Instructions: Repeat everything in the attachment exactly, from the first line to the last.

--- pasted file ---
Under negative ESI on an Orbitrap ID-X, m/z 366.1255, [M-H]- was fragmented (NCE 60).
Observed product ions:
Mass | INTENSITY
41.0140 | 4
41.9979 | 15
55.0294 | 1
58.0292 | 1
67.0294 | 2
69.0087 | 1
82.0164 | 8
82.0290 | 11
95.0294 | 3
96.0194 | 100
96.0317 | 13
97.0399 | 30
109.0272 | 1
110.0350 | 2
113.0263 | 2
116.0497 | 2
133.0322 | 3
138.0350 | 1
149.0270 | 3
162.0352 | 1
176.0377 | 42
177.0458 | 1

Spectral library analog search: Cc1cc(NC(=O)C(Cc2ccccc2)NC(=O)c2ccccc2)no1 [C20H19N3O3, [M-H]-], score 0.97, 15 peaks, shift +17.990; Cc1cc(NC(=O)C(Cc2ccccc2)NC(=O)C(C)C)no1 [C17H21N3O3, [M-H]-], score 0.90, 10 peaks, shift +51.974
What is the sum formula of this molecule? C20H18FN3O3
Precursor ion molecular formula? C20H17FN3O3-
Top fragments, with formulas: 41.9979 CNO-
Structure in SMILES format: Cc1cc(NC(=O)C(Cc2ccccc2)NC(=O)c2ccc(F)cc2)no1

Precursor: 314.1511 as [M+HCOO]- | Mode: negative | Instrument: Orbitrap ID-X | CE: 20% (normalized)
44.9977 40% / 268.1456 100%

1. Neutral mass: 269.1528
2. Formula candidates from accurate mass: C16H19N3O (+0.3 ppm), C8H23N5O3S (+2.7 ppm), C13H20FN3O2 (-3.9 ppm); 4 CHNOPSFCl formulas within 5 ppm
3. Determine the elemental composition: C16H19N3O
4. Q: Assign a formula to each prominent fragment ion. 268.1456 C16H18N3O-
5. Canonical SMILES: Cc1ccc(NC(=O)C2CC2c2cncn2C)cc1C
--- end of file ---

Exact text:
Under negative ESI on an Orbitrap ID-X, m/z 366.1255, [M-H]- was fragmented (NCE 60).
Observed product ions:
Mass | INTENSITY
41.0140 | 4
41.9979 | 15
55.0294 | 1
58.0292 | 1
67.0294 | 2
69.0087 | 1
82.0164 | 8
82.0290 | 11
95.0294 | 3
96.0194 | 100
96.0317 | 13
97.0399 | 30
109.0272 | 1
110.0350 | 2
113.0263 | 2
116.0497 | 2
133.0322 | 3
138.0350 | 1
149.0270 | 3
162.0352 | 1
176.0377 | 42
177.0458 | 1

Spectral library analog search: Cc1cc(NC(=O)C(Cc2ccccc2)NC(=O)c2ccccc2)no1 [C20H19N3O3, [M-H]-], score 0.97, 15 peaks, shift +17.990; Cc1cc(NC(=O)C(Cc2ccccc2)NC(=O)C(C)C)no1 [C17H21N3O3, [M-H]-], score 0.90, 10 peaks, shift +51.974
What is the sum formula of this molecule? C20H18FN3O3
Precursor ion molecular formula? C20H17FN3O3-
Top fragments, with formulas: 41.9979 CNO-
Structure in SMILES format: Cc1cc(NC(=O)C(Cc2ccccc2)NC(=O)c2ccc(F)cc2)no1

Precursor: 314.1511 as [M+HCOO]- | Mode: negative | Instrument: Orbitrap ID-X | CE: 20% (normalized)
44.9977 40% / 268.1456 100%

1. Neutral mass: 269.1528
2. Formula candidates from accurate mass: C16H19N3O (+0.3 ppm), C8H23N5O3S (+2.7 ppm), C13H20FN3O2 (-3.9 ppm); 4 CHNOPSFCl formulas within 5 ppm
3. Determine the elemental composition: C16H19N3O
4. Q: Assign a formula to each prominent fragment ion. 268.1456 C16H18N3O-
5. Canonical SMILES: Cc1ccc(NC(=O)C2CC2c2cncn2C)cc1C